Lady Bibliophile said...

Sounds like great fun!

hopeinbrazil said...

I love WWII POW stories. Thanks for alerting me to this one.

Anonymous said...

Our family thoroughly enjoyed reading this, and its sequel, The Latter Days, and also its 'enemy' counterpart, Colditz: The German Story, by the Security Officer, Reinhold Eggers, aloud together.

And just the other day, bought a second-hand copy of a book we had not heard of before, Colditz: The Definitive History (2001) by Henry Chancellor - who, noting the "almost forty" previous books on the subject, immediately
issues the disclaimer: "no book about Colditz can ever be truly
'definitive' ". It is related to a documentary television series, Escape From Colditz: must look out for that!

And may I mention to your other readers that two of "three of the greatest escape books of the
First World War" which Pat Reid said he read with avidity as "a boy at school" are available online: The Escaping Club, by A.J. Evans, transcribed at Project Gutenberg and read aloud at, and The
Road to En-Dor by E.H. Jones, scanned at Internet Archive?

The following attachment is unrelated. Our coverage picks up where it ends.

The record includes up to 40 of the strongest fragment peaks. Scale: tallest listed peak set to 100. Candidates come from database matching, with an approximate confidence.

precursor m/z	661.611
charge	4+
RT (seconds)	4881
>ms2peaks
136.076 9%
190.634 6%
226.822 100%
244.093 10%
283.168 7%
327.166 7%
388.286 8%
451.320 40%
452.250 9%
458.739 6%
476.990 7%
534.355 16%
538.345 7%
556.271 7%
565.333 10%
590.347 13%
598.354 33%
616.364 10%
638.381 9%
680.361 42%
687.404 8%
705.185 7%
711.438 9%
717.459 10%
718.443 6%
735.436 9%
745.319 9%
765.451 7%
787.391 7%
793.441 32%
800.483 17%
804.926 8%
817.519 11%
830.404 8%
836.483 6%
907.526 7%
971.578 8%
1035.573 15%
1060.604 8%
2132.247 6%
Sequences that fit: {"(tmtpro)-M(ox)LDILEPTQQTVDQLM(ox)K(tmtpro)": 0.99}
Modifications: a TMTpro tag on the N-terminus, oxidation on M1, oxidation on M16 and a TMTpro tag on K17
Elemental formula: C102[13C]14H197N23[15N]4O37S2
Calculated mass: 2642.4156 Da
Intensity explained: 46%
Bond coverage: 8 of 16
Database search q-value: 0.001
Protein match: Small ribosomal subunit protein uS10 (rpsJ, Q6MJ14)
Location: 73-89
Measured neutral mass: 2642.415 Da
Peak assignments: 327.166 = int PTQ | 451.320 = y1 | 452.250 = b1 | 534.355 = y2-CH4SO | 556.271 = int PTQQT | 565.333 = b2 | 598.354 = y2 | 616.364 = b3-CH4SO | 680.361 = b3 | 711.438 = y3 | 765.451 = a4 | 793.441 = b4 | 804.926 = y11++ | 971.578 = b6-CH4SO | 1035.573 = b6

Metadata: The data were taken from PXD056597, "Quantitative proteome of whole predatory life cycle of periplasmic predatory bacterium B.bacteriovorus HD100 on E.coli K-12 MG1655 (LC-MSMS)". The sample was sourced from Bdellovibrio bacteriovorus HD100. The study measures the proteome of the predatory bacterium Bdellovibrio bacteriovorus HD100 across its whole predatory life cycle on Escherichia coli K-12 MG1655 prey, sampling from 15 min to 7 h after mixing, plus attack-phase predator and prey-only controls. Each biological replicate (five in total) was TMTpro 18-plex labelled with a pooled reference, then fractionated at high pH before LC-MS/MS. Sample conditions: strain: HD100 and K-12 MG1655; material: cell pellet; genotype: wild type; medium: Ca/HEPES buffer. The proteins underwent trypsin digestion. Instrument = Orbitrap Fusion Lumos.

With all good wishes,

David Llewellyn Dodds

Suzannah said...

Hello, David! It's good to see that the commenting is working for you now!

I'm looking forward to reading and reviewing THE ESCAPING CLUB and THE ROAD TO EN-DOR, when I get the chance.

Anonymous said...

I've now enjoyed hearing The Escaping Club read aloud at LibriVox (by an American) - though his evaluation of Turks on the basis of P.O.W. experience is the opposite of flattering with one major exception (and in most of his examples, various Turkish subjects at that time do not really fare much better).

He recommends John Still, A Prisoner in Turkey (1920), which is scsnned in the Internet Archive.

It was curious comparing his Anatolian snapshots (so to put it) with those of about a generation later by H.V. Morton in In the Steps of St. Paul (1936). So you know it?

David Llewellyn Dodds

Suzannah said...

Thanks for the observations and recommendations, David! I have heard of the HV Morton book but never read it. Perhaps I'll have the opportunity one day!